• Choose squash with glossy skin that does not have any spots or cuts.
  • Whole winter squash can be store at room temperature for 1-3 months depending on the variety.
  • Store cut pieces of squash in a closed container in the refrigerator.
Types of squash:
  • Acorn squash -- usually shaped like an acorn. To prepare rinse the outside, slice into halves and can be baked, microwaved, sautéed or steamed. Acorn squash can be filled with different ingredients for added flavor.  Try our Apple Stuffed Acorn Squash for a quick and easy side dish!
  • Butternut squash -- has yellow skin and orange flesh inside.  As butternut squash gets ripe, it becomes sweeter.  To prepare, rinse the outside, peel off the skin, carefully cut down the middle, and chop into pieces.  Butternut squash is usually baked or roasted and great in soups!  Try the Butternut Squash Soup recipe below!
  • Spaghetti squash:  is oblong and has a ivory to yellow or orange color.  Spaghetti squash when cooked looks like spaghetti!  Spaghetti squash can be prepared by rinsing off the spaghetti squash and poke holes on the outside.  Spaghetti squash can be cooked in the microwave, baked or steamed.  Once they are cooked, cut in half and scoop out the insides.  Try this Spaghetti Squash with Tomatoes, Basil and Parmesan recipe.  Kids will love that it looks like spaghetti!

There are many ways to enjoy squash.  What is your favorite squash recipe?


Butternut Squash Soup
1 red onion
2 medium butternut squash, chopped (or 2 packages of precut)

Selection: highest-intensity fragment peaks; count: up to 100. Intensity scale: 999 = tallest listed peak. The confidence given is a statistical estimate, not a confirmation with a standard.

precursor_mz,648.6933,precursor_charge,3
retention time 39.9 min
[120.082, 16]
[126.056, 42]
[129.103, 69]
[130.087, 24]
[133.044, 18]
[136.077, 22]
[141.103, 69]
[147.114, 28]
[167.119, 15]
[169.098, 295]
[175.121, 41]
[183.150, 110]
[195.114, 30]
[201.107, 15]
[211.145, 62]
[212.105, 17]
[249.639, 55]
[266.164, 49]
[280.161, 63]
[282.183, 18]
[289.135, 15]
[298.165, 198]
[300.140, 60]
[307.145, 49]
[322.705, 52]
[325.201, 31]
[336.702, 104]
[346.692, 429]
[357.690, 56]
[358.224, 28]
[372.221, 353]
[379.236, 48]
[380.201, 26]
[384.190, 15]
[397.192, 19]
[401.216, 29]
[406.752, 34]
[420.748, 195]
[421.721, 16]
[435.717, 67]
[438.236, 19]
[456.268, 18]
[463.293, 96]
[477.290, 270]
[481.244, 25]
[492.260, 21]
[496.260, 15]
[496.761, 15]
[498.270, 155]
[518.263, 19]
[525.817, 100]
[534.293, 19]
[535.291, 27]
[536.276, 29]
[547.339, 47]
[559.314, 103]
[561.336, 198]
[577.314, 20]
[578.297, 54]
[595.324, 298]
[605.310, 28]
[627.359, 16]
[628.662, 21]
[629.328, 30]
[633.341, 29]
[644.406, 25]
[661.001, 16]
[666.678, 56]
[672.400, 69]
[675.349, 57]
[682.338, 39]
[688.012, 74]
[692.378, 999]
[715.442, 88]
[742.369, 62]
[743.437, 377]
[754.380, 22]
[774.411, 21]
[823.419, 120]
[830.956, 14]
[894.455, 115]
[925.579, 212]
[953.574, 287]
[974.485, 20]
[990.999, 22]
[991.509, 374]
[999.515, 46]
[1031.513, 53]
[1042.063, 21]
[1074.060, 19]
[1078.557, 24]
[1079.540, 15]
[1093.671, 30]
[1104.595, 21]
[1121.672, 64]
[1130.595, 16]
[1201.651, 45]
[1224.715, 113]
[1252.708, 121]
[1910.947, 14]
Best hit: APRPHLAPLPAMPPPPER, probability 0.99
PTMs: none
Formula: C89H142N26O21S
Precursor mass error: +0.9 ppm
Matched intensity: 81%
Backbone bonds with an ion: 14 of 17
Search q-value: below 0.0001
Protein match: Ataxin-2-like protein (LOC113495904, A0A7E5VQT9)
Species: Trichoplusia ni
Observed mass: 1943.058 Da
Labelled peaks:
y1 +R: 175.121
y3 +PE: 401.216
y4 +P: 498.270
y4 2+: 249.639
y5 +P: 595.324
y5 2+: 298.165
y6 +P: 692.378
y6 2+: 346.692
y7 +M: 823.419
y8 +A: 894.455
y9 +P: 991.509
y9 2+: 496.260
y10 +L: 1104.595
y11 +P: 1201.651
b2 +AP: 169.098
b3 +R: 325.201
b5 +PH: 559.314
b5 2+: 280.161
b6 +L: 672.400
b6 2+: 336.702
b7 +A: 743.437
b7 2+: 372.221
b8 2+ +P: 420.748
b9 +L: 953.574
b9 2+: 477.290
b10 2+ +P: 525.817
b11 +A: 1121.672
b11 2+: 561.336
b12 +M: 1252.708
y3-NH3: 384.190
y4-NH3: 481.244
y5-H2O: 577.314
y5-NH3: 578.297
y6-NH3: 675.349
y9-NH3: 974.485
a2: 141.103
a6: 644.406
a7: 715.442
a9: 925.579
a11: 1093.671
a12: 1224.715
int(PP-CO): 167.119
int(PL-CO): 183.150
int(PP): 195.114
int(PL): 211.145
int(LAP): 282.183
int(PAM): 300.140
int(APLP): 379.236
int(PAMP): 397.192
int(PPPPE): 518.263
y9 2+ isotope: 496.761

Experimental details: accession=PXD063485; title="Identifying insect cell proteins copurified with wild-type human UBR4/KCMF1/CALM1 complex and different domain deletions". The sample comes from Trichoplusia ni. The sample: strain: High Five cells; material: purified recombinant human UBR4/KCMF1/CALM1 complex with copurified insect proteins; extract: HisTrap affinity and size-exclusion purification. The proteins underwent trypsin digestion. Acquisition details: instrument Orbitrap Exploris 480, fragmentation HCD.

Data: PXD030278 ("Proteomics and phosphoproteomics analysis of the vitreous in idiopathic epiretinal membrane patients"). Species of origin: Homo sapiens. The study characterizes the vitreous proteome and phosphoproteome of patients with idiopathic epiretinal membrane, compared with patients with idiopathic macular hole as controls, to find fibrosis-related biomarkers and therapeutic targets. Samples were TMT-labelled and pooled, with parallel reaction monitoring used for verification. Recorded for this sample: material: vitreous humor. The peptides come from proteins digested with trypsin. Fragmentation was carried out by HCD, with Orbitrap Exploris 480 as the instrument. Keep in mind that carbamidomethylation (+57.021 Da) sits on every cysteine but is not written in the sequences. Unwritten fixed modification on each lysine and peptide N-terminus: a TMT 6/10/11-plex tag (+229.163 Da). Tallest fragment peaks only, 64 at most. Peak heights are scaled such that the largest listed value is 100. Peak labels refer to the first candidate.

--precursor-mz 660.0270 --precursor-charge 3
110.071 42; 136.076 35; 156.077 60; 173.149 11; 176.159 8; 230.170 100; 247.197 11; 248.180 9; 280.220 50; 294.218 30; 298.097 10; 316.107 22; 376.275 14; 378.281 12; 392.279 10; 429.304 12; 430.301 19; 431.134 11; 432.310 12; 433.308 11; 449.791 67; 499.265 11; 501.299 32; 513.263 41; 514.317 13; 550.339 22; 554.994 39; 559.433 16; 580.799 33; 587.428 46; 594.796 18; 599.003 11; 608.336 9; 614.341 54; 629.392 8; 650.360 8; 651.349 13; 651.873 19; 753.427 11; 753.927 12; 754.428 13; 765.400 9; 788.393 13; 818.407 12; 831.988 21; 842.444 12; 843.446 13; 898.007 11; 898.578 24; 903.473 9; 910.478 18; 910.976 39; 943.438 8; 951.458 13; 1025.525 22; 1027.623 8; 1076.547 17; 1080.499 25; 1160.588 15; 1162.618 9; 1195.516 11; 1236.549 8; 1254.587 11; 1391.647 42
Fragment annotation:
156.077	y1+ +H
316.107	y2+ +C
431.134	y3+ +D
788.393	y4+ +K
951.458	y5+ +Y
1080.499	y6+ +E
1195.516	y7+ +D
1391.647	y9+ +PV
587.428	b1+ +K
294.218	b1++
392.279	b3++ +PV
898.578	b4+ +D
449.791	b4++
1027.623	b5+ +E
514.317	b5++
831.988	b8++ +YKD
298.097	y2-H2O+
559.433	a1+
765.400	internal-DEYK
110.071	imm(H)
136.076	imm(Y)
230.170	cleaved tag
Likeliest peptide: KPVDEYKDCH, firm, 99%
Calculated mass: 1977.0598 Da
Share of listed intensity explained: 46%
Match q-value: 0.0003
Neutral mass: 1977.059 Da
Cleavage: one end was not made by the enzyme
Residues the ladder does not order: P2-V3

3-4 celery stalks, with leaves, chopped
1 potato, chopped
3-4 large carrots, chopped
3 cups low-sodium chicken stock
Sprinkle with black pepper
Add to taste:
1/4 cup brown sugar
2 teaspoons cinnamon
1/4 cup half n half
  1. Cook all of the above ingredients in a slow cooker on low for 8 hours, or high for 4 hours.
  2. Once cooked and soft, place in a blender and blend for 2-3 minutes until well blended.
  3. Add brown sugar, cinnamon and half n half to taste.
  4. Enjoy!
Recipe courtesy of Erin Braunscheidel Duru

Monday, September 15, 2014

Recipe Spotlight: Fruit Salad with Jicama

Fruit salad make the perfect addition to a late-summer barbeque.  The sweet, juicy flavors of fresh fruit can be eaten as a side dish, a dessert, and even part of breakfast in the morning.  Creating fruit salad in the kitchen is a great way to let kids try new fruits.

Try a tropical fruit salad with jicama, mango, kiwi, papaya, and watermelon. Some of these fruits may not be familiar to your children.  Let your child help prepare them in the kitchen and they are more likely to give the new fruits a try.  Let your child help wash and mix the fruit together, checking out the different textures and smells.

Fruit Salad with Jicama
Serves: 6

1 jicama, washed and sliced in thin strips
2 cups watermelon or cantaloupe, cut in cubes